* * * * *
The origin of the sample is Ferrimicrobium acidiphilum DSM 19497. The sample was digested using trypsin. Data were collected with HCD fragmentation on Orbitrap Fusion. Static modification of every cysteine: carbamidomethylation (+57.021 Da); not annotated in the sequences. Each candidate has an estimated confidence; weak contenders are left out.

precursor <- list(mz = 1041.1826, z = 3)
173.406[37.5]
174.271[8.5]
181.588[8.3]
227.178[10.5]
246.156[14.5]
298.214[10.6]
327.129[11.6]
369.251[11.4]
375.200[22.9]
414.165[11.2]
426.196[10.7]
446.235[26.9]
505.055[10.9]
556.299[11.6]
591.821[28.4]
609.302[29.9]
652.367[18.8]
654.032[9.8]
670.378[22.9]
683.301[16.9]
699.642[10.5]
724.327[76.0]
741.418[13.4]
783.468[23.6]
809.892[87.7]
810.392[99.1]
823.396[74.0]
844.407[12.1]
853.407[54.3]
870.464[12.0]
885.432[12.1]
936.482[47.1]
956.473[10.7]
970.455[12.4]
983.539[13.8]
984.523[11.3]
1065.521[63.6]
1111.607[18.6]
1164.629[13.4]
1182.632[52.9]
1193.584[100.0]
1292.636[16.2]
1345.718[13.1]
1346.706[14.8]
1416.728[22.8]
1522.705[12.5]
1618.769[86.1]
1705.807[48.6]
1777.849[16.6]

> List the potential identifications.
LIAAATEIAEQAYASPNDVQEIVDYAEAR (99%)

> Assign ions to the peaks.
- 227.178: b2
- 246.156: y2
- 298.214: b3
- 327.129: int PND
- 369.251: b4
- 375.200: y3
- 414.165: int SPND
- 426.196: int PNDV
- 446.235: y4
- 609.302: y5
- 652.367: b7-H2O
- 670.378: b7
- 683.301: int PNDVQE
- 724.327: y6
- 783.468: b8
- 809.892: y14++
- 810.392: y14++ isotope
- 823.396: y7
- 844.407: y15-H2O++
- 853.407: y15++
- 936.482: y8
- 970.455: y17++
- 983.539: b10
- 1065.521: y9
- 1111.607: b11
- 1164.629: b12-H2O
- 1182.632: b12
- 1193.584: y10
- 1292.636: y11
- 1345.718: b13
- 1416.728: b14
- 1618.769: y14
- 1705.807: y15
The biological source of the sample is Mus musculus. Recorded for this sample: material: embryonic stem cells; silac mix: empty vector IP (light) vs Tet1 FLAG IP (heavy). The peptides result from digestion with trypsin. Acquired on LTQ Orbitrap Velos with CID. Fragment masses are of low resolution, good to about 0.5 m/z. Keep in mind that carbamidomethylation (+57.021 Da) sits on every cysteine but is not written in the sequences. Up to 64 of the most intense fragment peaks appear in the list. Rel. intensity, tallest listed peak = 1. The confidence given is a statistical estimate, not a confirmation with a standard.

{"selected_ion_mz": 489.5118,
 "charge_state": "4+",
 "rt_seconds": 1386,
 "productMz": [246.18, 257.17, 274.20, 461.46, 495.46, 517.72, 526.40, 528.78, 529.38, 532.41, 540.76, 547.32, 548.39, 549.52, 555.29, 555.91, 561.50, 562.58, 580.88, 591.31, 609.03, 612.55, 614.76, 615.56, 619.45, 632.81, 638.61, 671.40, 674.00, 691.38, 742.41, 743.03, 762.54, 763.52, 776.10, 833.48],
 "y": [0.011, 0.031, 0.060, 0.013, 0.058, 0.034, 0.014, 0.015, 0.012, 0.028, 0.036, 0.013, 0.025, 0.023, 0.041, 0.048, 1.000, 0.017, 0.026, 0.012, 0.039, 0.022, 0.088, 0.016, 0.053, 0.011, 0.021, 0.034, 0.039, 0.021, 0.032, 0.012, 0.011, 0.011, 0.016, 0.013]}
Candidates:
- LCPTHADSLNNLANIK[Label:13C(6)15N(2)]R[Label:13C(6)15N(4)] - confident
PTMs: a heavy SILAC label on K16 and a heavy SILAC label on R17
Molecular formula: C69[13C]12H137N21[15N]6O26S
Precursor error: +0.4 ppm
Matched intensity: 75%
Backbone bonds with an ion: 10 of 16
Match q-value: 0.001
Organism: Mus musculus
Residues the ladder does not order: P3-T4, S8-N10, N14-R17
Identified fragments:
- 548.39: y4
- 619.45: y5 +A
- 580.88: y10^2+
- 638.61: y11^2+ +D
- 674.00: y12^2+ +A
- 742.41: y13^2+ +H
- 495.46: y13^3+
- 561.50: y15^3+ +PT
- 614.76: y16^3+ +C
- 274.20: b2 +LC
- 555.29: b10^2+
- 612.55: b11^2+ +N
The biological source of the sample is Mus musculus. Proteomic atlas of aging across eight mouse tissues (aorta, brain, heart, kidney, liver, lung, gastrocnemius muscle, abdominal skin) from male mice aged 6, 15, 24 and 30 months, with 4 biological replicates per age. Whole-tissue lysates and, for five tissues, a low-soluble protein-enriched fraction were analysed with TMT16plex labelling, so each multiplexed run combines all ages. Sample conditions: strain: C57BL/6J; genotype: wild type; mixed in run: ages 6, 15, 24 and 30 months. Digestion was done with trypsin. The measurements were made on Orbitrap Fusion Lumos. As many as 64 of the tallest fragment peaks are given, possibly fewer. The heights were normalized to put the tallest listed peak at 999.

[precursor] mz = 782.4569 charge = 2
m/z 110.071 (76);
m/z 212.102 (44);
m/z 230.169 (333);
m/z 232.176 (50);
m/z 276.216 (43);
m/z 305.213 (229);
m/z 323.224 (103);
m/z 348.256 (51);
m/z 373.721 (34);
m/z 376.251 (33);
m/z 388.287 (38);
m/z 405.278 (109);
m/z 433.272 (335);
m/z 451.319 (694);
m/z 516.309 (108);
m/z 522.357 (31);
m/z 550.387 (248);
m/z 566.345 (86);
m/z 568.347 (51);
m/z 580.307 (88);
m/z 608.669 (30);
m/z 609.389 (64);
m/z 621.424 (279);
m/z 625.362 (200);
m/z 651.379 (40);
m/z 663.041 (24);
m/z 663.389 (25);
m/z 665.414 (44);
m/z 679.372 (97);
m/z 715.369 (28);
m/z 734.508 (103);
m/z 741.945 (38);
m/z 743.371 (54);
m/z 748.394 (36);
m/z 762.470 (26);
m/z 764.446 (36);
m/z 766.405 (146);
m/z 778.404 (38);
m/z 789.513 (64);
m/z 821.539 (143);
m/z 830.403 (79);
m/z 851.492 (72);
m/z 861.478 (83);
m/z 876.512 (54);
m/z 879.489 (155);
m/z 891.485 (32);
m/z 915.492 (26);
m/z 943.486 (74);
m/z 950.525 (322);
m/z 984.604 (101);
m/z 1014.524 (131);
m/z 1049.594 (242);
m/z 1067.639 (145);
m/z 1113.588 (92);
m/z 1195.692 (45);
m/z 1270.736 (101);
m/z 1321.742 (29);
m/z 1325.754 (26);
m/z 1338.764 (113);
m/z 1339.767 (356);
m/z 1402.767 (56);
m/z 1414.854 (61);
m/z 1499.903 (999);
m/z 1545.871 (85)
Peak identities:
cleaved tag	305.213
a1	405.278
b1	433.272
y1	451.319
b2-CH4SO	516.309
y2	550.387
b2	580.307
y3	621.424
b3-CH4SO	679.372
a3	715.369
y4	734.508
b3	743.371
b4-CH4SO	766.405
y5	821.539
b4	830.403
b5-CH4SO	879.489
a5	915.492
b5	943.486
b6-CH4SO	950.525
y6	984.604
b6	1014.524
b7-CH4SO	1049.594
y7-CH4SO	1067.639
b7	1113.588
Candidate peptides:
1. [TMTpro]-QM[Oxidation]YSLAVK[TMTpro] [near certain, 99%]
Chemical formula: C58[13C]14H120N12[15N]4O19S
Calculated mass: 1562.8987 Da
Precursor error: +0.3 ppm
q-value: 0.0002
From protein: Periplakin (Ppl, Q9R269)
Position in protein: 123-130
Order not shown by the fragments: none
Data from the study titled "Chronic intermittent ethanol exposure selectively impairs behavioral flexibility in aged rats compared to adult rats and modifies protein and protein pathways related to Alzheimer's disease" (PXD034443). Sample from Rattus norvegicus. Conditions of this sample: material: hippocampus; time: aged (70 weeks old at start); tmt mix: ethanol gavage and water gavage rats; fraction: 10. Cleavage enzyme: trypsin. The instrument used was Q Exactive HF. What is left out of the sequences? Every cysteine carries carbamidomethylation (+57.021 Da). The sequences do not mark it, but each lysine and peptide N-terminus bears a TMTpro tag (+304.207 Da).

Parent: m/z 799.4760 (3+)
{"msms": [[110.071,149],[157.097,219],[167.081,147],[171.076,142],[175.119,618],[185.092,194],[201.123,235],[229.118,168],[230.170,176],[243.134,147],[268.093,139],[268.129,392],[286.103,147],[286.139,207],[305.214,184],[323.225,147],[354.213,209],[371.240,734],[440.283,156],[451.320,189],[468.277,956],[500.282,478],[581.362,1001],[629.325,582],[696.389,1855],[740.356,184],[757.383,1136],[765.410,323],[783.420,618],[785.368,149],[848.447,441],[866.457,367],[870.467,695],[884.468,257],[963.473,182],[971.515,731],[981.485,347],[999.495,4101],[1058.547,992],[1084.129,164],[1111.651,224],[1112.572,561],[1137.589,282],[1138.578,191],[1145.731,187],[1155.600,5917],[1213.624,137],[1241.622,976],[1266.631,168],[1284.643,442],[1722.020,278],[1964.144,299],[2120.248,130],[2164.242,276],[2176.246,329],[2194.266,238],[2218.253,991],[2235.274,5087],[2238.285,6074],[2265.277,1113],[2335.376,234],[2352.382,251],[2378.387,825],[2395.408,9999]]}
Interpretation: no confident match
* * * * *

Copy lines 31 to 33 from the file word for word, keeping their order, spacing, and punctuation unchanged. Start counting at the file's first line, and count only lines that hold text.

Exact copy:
853.407[54.3]
870.464[12.0]
885.432[12.1]